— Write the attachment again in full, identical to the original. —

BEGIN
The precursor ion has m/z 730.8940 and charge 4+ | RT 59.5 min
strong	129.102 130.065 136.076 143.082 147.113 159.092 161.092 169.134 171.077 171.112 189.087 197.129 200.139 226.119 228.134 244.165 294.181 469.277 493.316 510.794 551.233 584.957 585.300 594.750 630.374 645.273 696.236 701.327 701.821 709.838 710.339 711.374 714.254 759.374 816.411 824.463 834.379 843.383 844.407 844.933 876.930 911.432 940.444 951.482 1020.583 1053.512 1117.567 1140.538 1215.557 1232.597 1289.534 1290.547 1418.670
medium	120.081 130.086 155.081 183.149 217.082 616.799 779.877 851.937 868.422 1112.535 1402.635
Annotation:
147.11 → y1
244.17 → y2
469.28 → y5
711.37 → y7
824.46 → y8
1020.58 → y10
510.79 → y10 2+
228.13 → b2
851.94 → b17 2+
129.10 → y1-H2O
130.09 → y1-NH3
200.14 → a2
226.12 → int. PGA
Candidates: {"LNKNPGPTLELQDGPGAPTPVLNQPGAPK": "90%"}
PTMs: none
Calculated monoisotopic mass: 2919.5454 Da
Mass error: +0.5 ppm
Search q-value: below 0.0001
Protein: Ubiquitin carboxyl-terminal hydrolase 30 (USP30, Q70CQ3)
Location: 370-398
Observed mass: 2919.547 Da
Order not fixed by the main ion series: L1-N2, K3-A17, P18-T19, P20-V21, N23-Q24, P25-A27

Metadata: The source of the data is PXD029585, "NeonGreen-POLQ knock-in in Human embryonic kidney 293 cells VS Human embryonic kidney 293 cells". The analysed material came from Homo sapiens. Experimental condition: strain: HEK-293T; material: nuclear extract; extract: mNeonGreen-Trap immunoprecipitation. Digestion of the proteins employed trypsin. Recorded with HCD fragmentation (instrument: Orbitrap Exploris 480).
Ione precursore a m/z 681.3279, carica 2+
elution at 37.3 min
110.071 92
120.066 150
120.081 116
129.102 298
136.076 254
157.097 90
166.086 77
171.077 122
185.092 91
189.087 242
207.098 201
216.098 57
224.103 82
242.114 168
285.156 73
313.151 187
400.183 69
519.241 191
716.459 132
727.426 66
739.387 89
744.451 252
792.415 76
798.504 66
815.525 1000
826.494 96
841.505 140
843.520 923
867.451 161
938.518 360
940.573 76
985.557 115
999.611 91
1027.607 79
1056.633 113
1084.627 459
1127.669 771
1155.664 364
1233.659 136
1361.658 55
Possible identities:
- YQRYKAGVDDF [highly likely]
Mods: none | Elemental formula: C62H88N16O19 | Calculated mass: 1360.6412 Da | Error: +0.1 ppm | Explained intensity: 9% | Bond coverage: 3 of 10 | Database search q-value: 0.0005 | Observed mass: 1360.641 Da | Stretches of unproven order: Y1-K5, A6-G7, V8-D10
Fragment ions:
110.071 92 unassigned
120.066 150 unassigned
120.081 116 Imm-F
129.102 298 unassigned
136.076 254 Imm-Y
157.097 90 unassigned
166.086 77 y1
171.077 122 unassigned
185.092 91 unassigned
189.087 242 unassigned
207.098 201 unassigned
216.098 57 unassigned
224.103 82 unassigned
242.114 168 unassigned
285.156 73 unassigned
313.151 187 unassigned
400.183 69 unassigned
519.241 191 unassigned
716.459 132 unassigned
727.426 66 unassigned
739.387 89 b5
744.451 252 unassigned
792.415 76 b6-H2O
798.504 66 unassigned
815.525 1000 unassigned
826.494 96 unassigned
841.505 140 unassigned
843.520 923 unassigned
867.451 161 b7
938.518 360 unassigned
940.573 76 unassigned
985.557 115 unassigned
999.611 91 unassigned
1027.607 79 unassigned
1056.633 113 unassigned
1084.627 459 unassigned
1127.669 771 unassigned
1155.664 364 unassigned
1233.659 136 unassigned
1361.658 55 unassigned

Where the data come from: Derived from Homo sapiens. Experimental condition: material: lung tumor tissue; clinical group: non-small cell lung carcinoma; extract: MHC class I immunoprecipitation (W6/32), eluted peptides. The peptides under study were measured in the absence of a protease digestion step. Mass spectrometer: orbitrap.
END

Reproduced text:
The precursor ion has m/z 730.8940 and charge 4+ | RT 59.5 min
strong	129.102 130.065 136.076 143.082 147.113 159.092 161.092 169.134 171.077 171.112 189.087 197.129 200.139 226.119 228.134 244.165 294.181 469.277 493.316 510.794 551.233 584.957 585.300 594.750 630.374 645.273 696.236 701.327 701.821 709.838 710.339 711.374 714.254 759.374 816.411 824.463 834.379 843.383 844.407 844.933 876.930 911.432 940.444 951.482 1020.583 1053.512 1117.567 1140.538 1215.557 1232.597 1289.534 1290.547 1418.670
medium	120.081 130.086 155.081 183.149 217.082 616.799 779.877 851.937 868.422 1112.535 1402.635
Annotation:
147.11 → y1
244.17 → y2
469.28 → y5
711.37 → y7
824.46 → y8
1020.58 → y10
510.79 → y10 2+
228.13 → b2
851.94 → b17 2+
129.10 → y1-H2O
130.09 → y1-NH3
200.14 → a2
226.12 → int. PGA
Candidates: {"LNKNPGPTLELQDGPGAPTPVLNQPGAPK": "90%"}
PTMs: none
Calculated monoisotopic mass: 2919.5454 Da
Mass error: +0.5 ppm
Search q-value: below 0.0001
Protein: Ubiquitin carboxyl-terminal hydrolase 30 (USP30, Q70CQ3)
Location: 370-398
Observed mass: 2919.547 Da
Order not fixed by the main ion series: L1-N2, K3-A17, P18-T19, P20-V21, N23-Q24, P25-A27

Metadata: The source of the data is PXD029585, "NeonGreen-POLQ knock-in in Human embryonic kidney 293 cells VS Human embryonic kidney 293 cells". The analysed material came from Homo sapiens. Experimental condition: strain: HEK-293T; material: nuclear extract; extract: mNeonGreen-Trap immunoprecipitation. Digestion of the proteins employed trypsin. Recorded with HCD fragmentation (instrument: Orbitrap Exploris 480).
Ione precursore a m/z 681.3279, carica 2+
elution at 37.3 min
110.071 92
120.066 150
120.081 116
129.102 298
136.076 254
157.097 90
166.086 77
171.077 122
185.092 91
189.087 242
207.098 201
216.098 57
224.103 82
242.114 168
285.156 73
313.151 187
400.183 69
519.241 191
716.459 132
727.426 66
739.387 89
744.451 252
792.415 76
798.504 66
815.525 1000
826.494 96
841.505 140
843.520 923
867.451 161
938.518 360
940.573 76
985.557 115
999.611 91
1027.607 79
1056.633 113
1084.627 459
1127.669 771
1155.664 364
1233.659 136
1361.658 55
Possible identities:
- YQRYKAGVDDF [highly likely]
Mods: none | Elemental formula: C62H88N16O19 | Calculated mass: 1360.6412 Da | Error: +0.1 ppm | Explained intensity: 9% | Bond coverage: 3 of 10 | Database search q-value: 0.0005 | Observed mass: 1360.641 Da | Stretches of unproven order: Y1-K5, A6-G7, V8-D10
Fragment ions:
110.071 92 unassigned
120.066 150 unassigned
120.081 116 Imm-F
129.102 298 unassigned
136.076 254 Imm-Y
157.097 90 unassigned
166.086 77 y1
171.077 122 unassigned
185.092 91 unassigned
189.087 242 unassigned
207.098 201 unassigned
216.098 57 unassigned
224.103 82 unassigned
242.114 168 unassigned
285.156 73 unassigned
313.151 187 unassigned
400.183 69 unassigned
519.241 191 unassigned
716.459 132 unassigned
727.426 66 unassigned
739.387 89 b5
744.451 252 unassigned
792.415 76 b6-H2O
798.504 66 unassigned
815.525 1000 unassigned
826.494 96 unassigned
841.505 140 unassigned
843.520 923 unassigned
867.451 161 b7
938.518 360 unassigned
940.573 76 unassigned
985.557 115 unassigned
999.611 91 unassigned
1027.607 79 unassigned
1056.633 113 unassigned
1084.627 459 unassigned
1127.669 771 unassigned
1155.664 364 unassigned
1233.659 136 unassigned
1361.658 55 unassigned

Where the data come from: Derived from Homo sapiens. Experimental condition: material: lung tumor tissue; clinical group: non-small cell lung carcinoma; extract: MHC class I immunoprecipitation (W6/32), eluted peptides. The peptides under study were measured in the absence of a protease digestion step. Mass spectrometer: orbitrap.